1.Fish out contaminants.
Nix contaminated fish, such as farmed Atlantic salmon, which has high levels of polychlorinated biphenyls (PCBs), and grouper, swordfish, Chilean sea bass, tuna, and halibut, which contain mercury. Wild Alaskan salmon, on the other hand, has low levels of mercury and high levels of beneficial omega-3 fatty acids. (It's also a more sustainable choice.) For a complete list of the best and worst fish, go to
2.Choose organic.
Crinnion suggests lowering your exposure to pesticides by always opting organic for the Environmental Working Group's “dirty dozen,” the 12 most pesticide-laden fruits and vegetables: peaches, apples, sweet bell peppers, celery, nectarines, strawberries, cherries, lettuce, imported grapes, pears, spinach, and potatoes.
3. Get more greens.
Consume the recommended five to nine servings a day of fruits and vegetables — most important, dark leafy greens and cruciferous vegetables. Dark leafy greens come packed with cleansing antioxidants and toxin-eradicating chlorophyll, while cruciferous vegetables are especially powerful because they stimulate production of the detox enzyme glutathione-s-transferases (GST). GST binds to heavy metals, solvents, and pesticides, and then ushers them out of the body through the stool.
4. Veg out.
Try to eat a mostly vegetarian diet that is rich in protein but low in fat and carbohydrates. “A high-sugar, high-fat diet, which is standard American fare, makes toxins stay in the bloodstream longer,” says Crinnion. The more energy your liver expends to process high-fat foods — which take more effort to digest than lower-fat ones — the less oomph it has to complete its detoxification work.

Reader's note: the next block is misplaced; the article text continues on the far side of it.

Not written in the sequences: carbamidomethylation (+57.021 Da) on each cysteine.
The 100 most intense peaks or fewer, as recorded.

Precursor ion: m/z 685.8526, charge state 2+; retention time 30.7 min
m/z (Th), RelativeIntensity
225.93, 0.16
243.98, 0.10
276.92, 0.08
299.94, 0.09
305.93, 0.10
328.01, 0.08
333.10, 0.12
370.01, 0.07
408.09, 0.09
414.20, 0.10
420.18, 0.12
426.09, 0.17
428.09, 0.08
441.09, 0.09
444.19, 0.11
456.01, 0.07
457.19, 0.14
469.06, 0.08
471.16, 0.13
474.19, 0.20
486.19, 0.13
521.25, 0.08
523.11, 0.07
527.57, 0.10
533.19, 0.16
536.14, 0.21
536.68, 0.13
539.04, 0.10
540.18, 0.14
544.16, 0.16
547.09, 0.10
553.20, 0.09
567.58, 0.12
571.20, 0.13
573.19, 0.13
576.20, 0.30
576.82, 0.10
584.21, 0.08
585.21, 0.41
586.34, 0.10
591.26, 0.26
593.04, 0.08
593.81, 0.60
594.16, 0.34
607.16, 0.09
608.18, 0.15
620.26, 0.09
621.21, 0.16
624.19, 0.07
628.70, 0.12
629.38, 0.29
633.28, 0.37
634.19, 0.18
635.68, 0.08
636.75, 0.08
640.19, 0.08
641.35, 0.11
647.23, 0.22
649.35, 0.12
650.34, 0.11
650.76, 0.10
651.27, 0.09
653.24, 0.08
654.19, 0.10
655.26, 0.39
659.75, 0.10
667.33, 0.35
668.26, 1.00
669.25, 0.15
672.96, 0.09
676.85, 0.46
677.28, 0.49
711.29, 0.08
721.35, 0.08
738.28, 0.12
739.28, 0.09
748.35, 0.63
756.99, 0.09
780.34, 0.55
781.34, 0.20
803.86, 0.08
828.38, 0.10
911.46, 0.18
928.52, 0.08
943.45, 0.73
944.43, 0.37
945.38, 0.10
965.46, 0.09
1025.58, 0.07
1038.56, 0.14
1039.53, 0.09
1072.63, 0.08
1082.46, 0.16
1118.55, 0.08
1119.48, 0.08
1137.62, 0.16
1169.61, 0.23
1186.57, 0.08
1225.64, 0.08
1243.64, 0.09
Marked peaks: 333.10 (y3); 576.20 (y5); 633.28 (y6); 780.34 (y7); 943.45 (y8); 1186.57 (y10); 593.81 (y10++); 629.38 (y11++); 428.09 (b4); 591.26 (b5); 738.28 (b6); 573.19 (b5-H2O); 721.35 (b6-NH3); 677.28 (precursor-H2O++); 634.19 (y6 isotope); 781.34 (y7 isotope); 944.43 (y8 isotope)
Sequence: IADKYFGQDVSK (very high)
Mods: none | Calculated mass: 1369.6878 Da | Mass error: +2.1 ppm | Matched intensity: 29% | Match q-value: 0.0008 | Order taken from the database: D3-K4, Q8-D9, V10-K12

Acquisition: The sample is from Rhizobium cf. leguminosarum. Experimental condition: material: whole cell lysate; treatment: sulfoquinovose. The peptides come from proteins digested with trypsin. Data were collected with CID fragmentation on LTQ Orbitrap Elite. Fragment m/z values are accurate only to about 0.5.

5. Give your liver an herbal boost.
Your liver breaks apart toxins so that they can be excreted through the lungs, intestines, skin, or urine. But because it doesn't always show outward signs of sluggish operation until matters get serious (think cirrhosis and hepatitis), this hardworking organ needs the most love. Support the liver by taking cleansing herbs (see “5 Top Liver Lovers” on page 32). Your best bet: a premade formula like ReNew Life's Liver Detox or CleanseSmart, which contain combinations of star herbs.
6. Vitalize with supplements.
The liver thrives with ample supplies of certain vitamins and minerals. To be sure you're getting enough — at least the recommended daily amount — supplement your diet with vitamins A, C, and E; B vitamins; zinc; calcium; and selenium. A good-quality multivitamin and multimineral supplement will give you plenty of these essentials.
7. Drink your antioxidants.
Crinnion recommends drinking at least three cups of green tea a day (the equivalent of about one green-tea supplement capsule). A 2007 study in Cancer Epidemiology found that green tea's catechins boost production of glutathione enzymes, which help the liver get rid of cancer-causing toxins.